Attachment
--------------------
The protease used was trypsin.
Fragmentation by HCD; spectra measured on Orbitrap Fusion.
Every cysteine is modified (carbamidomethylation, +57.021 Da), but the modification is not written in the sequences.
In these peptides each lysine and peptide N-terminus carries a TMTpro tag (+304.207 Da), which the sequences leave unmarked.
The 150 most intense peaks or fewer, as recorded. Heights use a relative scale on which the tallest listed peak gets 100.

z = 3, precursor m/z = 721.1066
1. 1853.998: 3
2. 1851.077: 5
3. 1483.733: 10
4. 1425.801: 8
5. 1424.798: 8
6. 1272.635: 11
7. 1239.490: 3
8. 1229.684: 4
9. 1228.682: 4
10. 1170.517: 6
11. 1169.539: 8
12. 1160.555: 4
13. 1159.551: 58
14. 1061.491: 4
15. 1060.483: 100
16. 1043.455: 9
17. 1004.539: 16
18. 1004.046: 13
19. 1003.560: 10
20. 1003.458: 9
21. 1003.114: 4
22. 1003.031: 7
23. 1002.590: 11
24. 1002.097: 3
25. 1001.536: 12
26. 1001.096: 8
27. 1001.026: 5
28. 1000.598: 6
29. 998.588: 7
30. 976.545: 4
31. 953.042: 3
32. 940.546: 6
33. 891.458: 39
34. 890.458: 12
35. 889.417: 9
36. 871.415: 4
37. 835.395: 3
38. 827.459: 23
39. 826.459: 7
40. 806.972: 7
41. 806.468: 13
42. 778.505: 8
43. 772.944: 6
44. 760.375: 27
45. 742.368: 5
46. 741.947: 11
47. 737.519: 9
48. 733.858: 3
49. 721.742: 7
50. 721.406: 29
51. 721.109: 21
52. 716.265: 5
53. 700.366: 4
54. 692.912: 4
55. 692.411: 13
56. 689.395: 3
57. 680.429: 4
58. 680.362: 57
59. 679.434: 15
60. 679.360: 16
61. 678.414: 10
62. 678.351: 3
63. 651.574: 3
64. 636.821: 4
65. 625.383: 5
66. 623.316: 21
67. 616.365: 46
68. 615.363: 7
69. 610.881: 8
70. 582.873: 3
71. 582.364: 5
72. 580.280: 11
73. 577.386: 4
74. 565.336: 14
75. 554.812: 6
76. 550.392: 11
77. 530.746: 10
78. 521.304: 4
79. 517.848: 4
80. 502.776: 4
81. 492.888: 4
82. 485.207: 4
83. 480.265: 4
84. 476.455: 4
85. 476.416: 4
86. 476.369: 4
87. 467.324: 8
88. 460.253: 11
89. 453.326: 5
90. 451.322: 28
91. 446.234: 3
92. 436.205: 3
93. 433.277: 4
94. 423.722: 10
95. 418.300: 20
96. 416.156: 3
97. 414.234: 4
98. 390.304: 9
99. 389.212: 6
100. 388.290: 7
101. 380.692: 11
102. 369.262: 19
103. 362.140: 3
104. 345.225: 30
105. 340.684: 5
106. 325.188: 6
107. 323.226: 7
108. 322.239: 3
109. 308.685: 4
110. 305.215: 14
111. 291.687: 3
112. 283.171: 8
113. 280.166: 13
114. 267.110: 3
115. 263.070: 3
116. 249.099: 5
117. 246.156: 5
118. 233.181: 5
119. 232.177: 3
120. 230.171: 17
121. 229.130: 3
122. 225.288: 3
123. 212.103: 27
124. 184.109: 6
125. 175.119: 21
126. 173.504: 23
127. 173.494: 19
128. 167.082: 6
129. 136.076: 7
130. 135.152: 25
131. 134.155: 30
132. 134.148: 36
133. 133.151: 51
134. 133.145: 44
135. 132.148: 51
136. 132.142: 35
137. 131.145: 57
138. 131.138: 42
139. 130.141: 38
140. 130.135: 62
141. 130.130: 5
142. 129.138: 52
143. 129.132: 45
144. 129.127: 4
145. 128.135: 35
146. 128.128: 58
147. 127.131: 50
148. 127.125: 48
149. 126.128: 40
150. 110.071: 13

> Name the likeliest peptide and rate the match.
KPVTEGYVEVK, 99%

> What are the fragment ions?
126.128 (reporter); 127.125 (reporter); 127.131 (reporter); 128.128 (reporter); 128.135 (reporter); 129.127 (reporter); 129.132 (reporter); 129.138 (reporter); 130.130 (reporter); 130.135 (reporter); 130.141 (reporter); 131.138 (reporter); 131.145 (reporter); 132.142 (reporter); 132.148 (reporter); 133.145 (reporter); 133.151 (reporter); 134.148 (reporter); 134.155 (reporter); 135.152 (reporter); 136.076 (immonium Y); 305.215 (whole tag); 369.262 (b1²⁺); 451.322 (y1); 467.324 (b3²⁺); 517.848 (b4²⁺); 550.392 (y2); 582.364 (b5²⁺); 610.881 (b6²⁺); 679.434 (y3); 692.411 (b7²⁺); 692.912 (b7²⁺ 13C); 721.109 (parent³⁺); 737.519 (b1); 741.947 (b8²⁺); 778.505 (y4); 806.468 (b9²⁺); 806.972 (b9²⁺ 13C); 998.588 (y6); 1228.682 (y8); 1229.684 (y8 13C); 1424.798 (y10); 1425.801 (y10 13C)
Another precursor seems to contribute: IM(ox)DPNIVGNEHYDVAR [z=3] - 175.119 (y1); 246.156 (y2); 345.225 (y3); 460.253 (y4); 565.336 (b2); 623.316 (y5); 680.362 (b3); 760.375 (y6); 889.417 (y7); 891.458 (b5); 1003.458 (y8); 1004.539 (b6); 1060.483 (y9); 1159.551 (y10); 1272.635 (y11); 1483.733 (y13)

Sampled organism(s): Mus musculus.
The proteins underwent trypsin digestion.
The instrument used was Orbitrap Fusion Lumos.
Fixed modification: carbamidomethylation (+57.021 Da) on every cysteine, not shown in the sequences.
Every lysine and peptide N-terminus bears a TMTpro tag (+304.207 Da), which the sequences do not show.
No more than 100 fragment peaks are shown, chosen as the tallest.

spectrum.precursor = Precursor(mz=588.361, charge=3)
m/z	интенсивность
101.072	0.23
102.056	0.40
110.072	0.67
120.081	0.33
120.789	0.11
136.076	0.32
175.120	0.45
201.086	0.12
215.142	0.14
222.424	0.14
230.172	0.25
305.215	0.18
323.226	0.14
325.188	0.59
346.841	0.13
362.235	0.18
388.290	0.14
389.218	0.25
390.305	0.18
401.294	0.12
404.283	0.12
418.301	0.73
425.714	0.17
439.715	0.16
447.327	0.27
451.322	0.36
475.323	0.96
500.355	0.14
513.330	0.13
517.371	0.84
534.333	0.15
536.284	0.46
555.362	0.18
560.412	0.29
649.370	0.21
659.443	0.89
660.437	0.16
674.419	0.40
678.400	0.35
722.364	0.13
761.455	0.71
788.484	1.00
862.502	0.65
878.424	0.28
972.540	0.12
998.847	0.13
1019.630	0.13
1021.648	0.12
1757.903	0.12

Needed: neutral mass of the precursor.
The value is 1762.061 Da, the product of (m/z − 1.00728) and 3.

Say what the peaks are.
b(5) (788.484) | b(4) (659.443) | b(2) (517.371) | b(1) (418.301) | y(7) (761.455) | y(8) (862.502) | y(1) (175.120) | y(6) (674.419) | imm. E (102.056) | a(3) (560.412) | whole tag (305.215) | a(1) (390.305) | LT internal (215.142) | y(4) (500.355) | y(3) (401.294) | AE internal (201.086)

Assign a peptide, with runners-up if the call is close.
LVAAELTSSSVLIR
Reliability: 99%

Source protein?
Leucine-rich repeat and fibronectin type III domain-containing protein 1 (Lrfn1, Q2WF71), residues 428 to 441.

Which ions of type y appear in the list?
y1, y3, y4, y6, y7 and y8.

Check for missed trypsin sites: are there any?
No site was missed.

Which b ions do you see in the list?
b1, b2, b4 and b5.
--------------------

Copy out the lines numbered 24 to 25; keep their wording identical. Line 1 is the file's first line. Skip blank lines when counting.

18. 1004.046: 13
19. 1003.560: 10